After the meeting, Annie asks Mae to meet her again in the bathroom, and this time she dramatically announces that the PastPerfect project has dredged up some unsavory things about her ancestors, namely that they were slave owners. Mae tells Annie not to worry, and when the news comes out the next day people do seem to deal with it well. The incident provokes Mercer to write Mae another letter that tells her to encourage Annie to end her participation in PastPerfect, that people can only contain so much, and that he is fleeing north and will keep moving away from the reach of the Circle. Mae scoffs at the note, but the next day Annie summons her to the bathroom again in tears and says there are more problems in her family’s history. Two days later, even more information is discovered about Annie’s parents and she sends the zing, “Actually, I don’t know if we should know everything.” However, she, or another employee, edits the post later to jokingly fall within Circle thought. Annie and Mae converse about this one more time in the bathroom, and then Annie retreats to her office to lie down. Mae proceeds to ask her viewers to forgive Annie for her family’s wrongs and send her as much compassion as they can, which viewers receive with mixed results mostly due to stirrings over the slavery cases unearthed.
Mae gives another full Circle presentation, this time about a new technology called SoulSearch which will crowdsource the finding of criminals. She demonstrates the program in front of the crowd by selecting a random fugitive of the law by photograph and sending all of the Circle’s social media followers to find her. This results in her being found and arrested in just over 10 minutes. Because someone in the crowd asks to do another, Mae decides to show Mercer the power of the network by sending people in pursuit of him. This time, he is located in just over 8 minutes, but he dodges his pursuers and gets in his truck. One of the followers manages to place a SeeChange camera on the passenger window but he locates it and dislodges it so that Mae calls for the release of drones to follow him. Mae talks to Mercer through one of the drones, thinking the whole situation amusing, but more people begin to talk to Mercer through the drones and in a moment determination comes over Mercer’s face and he drives himself directly off the bridge.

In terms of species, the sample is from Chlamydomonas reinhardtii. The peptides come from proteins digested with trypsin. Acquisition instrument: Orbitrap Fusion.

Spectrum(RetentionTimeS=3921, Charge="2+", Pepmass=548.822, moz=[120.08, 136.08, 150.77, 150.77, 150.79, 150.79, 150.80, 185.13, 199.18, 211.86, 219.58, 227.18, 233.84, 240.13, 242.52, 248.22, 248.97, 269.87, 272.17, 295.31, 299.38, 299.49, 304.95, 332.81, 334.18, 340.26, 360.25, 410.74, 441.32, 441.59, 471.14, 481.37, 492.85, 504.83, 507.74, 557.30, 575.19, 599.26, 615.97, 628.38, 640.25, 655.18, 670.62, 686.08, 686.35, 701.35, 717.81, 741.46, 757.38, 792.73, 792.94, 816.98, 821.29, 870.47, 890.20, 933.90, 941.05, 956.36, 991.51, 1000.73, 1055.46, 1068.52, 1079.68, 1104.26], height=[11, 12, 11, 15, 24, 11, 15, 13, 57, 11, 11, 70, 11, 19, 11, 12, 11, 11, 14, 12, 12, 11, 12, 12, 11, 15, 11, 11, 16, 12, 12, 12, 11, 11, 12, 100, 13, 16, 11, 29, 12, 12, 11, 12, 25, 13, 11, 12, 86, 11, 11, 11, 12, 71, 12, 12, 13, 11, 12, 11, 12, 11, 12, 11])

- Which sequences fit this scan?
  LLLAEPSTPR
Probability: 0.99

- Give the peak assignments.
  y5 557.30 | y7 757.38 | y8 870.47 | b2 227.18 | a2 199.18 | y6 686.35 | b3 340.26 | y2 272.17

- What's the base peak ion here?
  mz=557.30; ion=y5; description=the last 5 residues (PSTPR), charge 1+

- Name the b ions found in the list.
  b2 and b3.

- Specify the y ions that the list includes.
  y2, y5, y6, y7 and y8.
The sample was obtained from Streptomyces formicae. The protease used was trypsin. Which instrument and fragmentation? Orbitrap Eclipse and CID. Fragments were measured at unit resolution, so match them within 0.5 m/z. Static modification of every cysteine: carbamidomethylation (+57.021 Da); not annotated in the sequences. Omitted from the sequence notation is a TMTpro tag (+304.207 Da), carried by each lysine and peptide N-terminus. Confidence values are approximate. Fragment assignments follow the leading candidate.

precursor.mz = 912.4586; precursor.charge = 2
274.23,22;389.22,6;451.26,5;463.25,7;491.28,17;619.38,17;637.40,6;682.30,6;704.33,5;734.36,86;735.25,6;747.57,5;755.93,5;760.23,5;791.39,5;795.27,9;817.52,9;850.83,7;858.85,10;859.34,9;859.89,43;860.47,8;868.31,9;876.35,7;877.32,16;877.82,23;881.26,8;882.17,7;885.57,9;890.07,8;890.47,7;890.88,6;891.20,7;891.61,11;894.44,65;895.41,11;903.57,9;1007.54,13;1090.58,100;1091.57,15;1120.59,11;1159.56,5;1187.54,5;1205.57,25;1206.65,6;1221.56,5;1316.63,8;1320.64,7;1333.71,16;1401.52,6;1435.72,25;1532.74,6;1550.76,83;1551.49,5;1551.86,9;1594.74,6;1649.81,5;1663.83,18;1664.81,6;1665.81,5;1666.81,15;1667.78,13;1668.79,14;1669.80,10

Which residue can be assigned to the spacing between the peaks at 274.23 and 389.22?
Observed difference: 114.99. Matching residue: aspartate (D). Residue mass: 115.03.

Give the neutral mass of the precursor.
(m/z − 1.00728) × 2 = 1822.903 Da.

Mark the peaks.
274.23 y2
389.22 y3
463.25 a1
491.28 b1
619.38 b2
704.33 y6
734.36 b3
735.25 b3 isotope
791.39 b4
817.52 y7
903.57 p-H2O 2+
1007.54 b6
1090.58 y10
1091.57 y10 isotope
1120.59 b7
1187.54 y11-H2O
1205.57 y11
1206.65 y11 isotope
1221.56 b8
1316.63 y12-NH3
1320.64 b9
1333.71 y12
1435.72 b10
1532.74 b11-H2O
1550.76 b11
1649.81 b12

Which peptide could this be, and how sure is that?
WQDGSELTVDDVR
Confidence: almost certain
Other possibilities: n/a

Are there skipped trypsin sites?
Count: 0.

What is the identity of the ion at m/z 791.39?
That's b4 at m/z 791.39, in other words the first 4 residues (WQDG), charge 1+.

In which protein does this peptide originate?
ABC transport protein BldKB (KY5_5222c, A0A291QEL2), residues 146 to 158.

Things escalate quickly after Mae introduces the idea for Demoxie, and this section brings us to the climax of the book when Mae and the Circle drive Mercer to commit suicide. However, Mae is buffered the entire time by support from the Wise Men (besides Ty, though she doesn't yet know this) and her viewers. This support is shaken during the Demoxie trial run and when Francis offers to show Mae the list of employees who gave her a frown. She momentarily relapses into the view that being all-knowing is negative, but she snaps out of this and her fixation on those who do not support her, which gives her the ability to continue aiding the Circle toward Completion.
The theme of religion is hit hard in this section by the old, spiritually lapsed man who approaches Mae and Francis and tells her she has saved all the souls, drawing a circle in the air that Mae compares to a halo. This comparison to religion both underscores the Circle's cult-like nature and begs the question of whether the story is progressing toward a heaven-like utopia or hell-like dystopia - perhaps answered by Mercer's suicide and Annie's breakdown.
Mae has clearly surpassed Annie at this point, and though she attempts to wield this power for good (asking her viewers to show Annie support after information is revealed about her family through PastPerfect) it is not enough to save her friend who is crippled under the pressure and lack of privacy of the Circle. Mae is clearly proud of this dominance over Annie, without seemingly any real connection as friends remaining.
Mae continues her relationship with Francis, who doesn't seem to fulfill her emotionally or sexually but who mutually needs his existence confirmed and even numerically calculated. He is someone as dependent on the Circle as Mae, and also seems to not see the governmental implications of the technology he is helping to develop. Unlike Annie, he seems pleased with the information he has been able to gather on his family, and the only indication that he is less than satisfied with his life at the Circle remains the fact that he has to drink himself to sleep.
Due to Mae's hand in the Circle's near Completion through Demoxie, which is supposedly democratic but realistically leads to either mob-rule or totalitarianism, and her direct influence on Mercer's suicide, it is difficult to decide whether she is either the protagonist and villain of the novel. If nothing else, as Mercer warns her, she is one of many who are innocent in themselves and guilty en masse.